Author Topic: Spectrograms  (Read 3298 times)

Novata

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Spectrograms
« on: February 07, 2009, 21:20:43 »
Can anyone help me with bibliography or references to web pages on how read and understand spectrograms, please?

I've been surfing the internet, but can't find anything suitable.

Thanks a lot!

Novata

davidf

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Re: Spectrograms
« Reply #1 on: May 01, 2009, 00:53:22 »
At the risk of oversimplifying things, a spectrograph is essentially a visual spread sheet of the pitch data from your audio file. It's read out includes not only the numbers you would expect in a spread sheet, but also a visual representation of the pitches. The visual represeentation of the pitches can be changed at your pleasure for what ever purpose you need.

In Sonic Visualiser, letting your cursor hover over a pitch area should give you a text read-out of the exact pitches in pitch names then plus or minus x number of cents. If I'm not mistaken, one cent is a quarter of a semitone.

Aside from the exact pictches in Hz, or pitch names (which is imperically correct so far as is possible) the visual representation is to allow you to interpert the data in some way which makes the analysis of the sound file clearer to you or your audience.

It LOOKS far more complicated than it really is. Much of spectrographic data is made clearer by the way you configure the colour scheme. Sonic Visualiseer has a number of them built in (which you have probably already disscovered).

cheeers,
davidf

cannam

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Re: Spectrograms
« Reply #2 on: May 01, 2009, 12:40:45 »
Correction: a cent is a hundredth of a semitone.

As David says, a spectrogram is a time/frequency representation with (in this case) time on the x axis, frequency on the y axis, and the strength of a particular frequency component expressed as colour or intensity.

It's computed as a series of short-time Fourier transforms, each one covering a single column (one horizontal unit on the time scale), which calculate the frequencies at which sinusoidal component waves would have to be present in order to sum to the original signal.  The vertical (frequency) resolution depends on the frame size for the Fourier transform (a longer frame gives better frequency resolution), and the horizontal resolution depends on the frame size and amount by which analysis frames overlap (a longer frame gives worse time resolution).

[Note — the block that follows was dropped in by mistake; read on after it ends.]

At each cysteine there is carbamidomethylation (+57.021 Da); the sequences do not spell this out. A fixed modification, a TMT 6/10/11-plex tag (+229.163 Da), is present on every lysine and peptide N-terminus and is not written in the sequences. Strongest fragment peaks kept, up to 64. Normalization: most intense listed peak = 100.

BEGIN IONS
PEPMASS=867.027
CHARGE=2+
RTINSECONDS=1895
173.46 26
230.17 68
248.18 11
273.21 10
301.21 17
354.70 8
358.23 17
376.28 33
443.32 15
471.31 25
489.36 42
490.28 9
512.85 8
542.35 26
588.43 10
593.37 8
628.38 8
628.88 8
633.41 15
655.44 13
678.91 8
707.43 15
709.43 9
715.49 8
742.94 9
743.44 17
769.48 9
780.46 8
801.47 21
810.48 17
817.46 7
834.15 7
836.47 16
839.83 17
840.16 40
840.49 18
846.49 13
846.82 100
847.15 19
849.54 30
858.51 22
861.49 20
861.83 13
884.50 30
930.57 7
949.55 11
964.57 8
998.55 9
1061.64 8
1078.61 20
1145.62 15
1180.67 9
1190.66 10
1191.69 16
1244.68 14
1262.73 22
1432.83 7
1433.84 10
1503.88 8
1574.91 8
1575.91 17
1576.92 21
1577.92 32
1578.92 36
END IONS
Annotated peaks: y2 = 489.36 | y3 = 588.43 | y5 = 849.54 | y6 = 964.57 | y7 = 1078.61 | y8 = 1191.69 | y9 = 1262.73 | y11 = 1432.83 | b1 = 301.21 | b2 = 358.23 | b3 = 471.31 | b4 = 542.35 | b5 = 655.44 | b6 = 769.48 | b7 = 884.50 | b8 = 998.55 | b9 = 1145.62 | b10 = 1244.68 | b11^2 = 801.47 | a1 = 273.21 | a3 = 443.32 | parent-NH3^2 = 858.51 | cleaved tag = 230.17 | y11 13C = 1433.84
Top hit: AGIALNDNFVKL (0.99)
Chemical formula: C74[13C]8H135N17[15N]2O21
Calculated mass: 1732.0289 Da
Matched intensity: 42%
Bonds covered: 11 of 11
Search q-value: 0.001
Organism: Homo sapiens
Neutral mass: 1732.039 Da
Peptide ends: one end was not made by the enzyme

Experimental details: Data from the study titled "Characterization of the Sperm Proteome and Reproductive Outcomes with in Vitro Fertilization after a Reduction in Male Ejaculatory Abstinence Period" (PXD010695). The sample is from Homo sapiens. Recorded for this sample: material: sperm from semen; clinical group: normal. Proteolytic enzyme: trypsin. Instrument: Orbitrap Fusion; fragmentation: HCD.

So, you can read directly from the spectrogram (with some very substantial caveats to do with resolution limitations) the frequency of a component of the signal.  If your music consisted of simple sine tones, there would be (roughly, with the same caveats) a single horizontal line for each note whose height told you directly what the frequency of the note was, and therefore what musical pitch it was at (there is a relationship between musical-note and frequency such that ascending by one octave results in a doubling of the frequency).

Musical tones have more than one "partial" frequency -- they consist of more than one frequency component -- usually at closely related frequency intervals such as integer multiples of the lowest, "fundamental" frequency of the note.  These will show up in your spectrogram as a stack of horizontal lines, waving about in correspondence with any pitch variation or vibrato, with the lowest line usually giving the fundamental frequency and usually corresponding to the note's perceived pitch, and the structure of higher partials having some relationship to the timbral quality of the instrument.  Because these structures can be quite complex, it's not always straightforward (indeed not always possible) to read off the actual performed pitch, especially in polyphonic music.

Percussive sounds are often also visible in the spectrogram, usually as fuzzy columns -- they generally consist of noise that is dispersed across broad frequency ranges without a regular structure.


Chris